While it is true that one main characteristic of state industry management is excessive government interference, it is equally common to find a lack of effective control—a situation that creates uncertainty, misunder-standing, and sometimes distrust, and that frequently ends up in excessive interference. The dual purpose of supervisory agencies is therefore both to protect the directors and management from undue political maneuvering and also to exercise effective control over a limited number of variables.

It is generally desirable to give supervisory agencies some elements of the ownership role together with their supervisory functions. This is done in Austria, Italy, Norway, and Sweden. In Brazil, the success of the Special Secretariat for the Control of State Enterprises (within the Ministry of Planning) depends partly on the fact that it has been granted several powers that normally belong to the ownership role. There are strong reasons for requiring a supervisory agency to report to more than one ministry. The agency might be responsible to an intersectoral committee, for example, or operate as a quasi-governmental unit, or be attached to the office of the prime minister or president. Such arrangements give the agency greater status and ensure that it does not become beholden to the narrow views of a single ministry.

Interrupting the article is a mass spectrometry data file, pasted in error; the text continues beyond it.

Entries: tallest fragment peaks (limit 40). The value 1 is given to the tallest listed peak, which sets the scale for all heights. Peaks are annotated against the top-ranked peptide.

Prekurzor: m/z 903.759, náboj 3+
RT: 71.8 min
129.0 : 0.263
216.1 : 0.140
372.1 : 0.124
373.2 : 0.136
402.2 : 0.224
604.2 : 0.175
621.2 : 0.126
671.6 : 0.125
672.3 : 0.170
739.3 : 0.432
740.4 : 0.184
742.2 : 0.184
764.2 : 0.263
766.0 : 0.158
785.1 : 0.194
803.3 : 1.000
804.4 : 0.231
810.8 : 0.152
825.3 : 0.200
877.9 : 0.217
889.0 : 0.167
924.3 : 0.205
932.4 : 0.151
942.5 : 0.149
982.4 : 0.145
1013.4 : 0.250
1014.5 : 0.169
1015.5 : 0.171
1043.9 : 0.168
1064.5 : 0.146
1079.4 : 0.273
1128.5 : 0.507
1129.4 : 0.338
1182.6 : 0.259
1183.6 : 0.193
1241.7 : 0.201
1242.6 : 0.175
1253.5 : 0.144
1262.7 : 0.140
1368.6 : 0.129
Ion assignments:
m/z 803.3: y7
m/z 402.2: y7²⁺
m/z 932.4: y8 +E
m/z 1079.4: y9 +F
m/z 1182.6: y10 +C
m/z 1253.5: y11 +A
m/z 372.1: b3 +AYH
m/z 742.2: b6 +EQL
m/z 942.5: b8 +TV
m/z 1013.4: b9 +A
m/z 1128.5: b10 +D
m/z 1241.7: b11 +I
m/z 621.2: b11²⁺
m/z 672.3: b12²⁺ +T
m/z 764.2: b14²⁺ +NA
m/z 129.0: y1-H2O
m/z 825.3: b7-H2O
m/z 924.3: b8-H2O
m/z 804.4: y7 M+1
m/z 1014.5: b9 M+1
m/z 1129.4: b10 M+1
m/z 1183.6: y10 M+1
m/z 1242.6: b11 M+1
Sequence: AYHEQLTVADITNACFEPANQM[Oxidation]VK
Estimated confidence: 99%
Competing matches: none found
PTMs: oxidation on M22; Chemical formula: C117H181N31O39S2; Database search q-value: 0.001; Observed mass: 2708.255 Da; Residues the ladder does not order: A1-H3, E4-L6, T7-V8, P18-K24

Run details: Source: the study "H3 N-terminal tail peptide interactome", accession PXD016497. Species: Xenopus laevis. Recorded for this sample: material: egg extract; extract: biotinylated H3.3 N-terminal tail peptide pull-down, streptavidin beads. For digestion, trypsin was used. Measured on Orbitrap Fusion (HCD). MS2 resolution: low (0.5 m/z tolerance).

Establishing an institutional and policy framework that is conducive to good performance by state industries is a challenging task. Because this is a relatively new area of economic inquiry, and because institutional issues loom so large, it is difficult to apply standard economic analysis. Prescriptions for the problems of public enterprises vary among countries, depending on factors such as the level of economic development, the availability of free markets, and the political philosophy. In essence, however, this article has proposed a framework that stresses the decentralization of decision making to the directors and management, and the strengthening of their capabilities. It has not attempted to quantify the benefits of this approach. It has provided compelling examples of how the performance of state industries varies widely, with the variations often being attributable to the way the industries are organized and run.